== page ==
The government committee charged with investigating the accident, which is playing a key role in establishing the facts of the accident, filed its interim report yesterday. Previously, TEPCO had concluded that the disaster was triggered by a tsunami so massive it was beyond the scope of all assumptions. The government committee, however, maintains that TEPCO’s conclusion is “merely a conjecture” and implied that the disaster may been prompted by the earthquake as well.

TEPCO has acknowledged that its countermeasures in the event of a tsunami were inadequate, but it turned a blind eye to the situation due to, among other factors, the steep cost, which might have amounted to tens of billions of yen. The interim report highlights this problem, proposing grimly: “Even if the incidence is low, the possibility of disaster must be seen as a real possibility.”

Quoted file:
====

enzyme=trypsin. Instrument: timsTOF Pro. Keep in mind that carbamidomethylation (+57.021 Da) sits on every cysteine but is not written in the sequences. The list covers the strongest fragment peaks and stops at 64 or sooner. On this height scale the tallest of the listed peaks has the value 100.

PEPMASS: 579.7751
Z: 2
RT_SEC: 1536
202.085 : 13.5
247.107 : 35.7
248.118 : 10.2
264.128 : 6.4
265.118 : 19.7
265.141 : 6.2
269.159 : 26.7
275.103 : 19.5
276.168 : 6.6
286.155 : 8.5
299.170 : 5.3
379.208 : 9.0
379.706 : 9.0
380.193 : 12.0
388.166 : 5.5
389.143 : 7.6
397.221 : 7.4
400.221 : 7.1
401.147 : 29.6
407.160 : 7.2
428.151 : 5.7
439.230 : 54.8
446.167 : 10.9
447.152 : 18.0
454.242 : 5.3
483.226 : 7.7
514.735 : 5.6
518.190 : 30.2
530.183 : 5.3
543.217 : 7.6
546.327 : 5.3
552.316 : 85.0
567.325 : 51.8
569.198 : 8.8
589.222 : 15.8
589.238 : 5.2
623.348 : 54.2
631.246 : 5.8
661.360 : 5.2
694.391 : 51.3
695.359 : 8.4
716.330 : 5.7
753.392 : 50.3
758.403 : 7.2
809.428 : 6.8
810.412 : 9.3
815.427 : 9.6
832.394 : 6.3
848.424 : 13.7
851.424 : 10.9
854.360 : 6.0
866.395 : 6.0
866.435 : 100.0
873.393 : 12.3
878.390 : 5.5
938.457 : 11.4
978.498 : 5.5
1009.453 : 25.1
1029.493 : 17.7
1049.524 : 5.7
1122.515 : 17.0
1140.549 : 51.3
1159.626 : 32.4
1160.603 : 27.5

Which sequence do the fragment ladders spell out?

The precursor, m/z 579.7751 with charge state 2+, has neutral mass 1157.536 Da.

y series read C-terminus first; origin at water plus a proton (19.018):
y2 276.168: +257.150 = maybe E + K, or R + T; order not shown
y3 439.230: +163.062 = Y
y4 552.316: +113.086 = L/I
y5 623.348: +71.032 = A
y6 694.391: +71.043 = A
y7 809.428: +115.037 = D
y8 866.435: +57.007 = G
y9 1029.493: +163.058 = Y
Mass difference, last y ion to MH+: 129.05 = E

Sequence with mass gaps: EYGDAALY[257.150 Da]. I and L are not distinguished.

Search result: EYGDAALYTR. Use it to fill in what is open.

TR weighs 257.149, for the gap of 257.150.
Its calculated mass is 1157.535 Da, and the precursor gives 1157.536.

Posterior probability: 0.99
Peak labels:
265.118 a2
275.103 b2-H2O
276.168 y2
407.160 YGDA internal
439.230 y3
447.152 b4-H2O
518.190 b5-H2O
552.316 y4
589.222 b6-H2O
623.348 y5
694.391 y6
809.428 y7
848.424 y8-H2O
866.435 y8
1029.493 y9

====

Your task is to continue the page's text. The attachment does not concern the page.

Moreover, if the equipment used to safeguard the plant was damaged by the tremors before the tsunami even struck, this poses a grave problem. It would mean that the quake-resistance standards for all 54 nuclear power plants across the nation must be reviewed from scratch. Such circumstances would make the discussion which involves restarting operations at idle plants moot.

The report reveals that the workers who remained at the power station in Fukushima firmly believed that a worst-case scenario in which the nuclear reactors might explode, one after another, was a distinct possibility. Their words correspond with the statement made by former Prime Minister Naoto Kan, who said he had assumed at one point that the nation would be facing a mass evacuation of some 30 million people from the Tokyo metropolitan area. Scenarios of this kind suggest that nuclear disasters can affect areas far beyond the location of a power plant.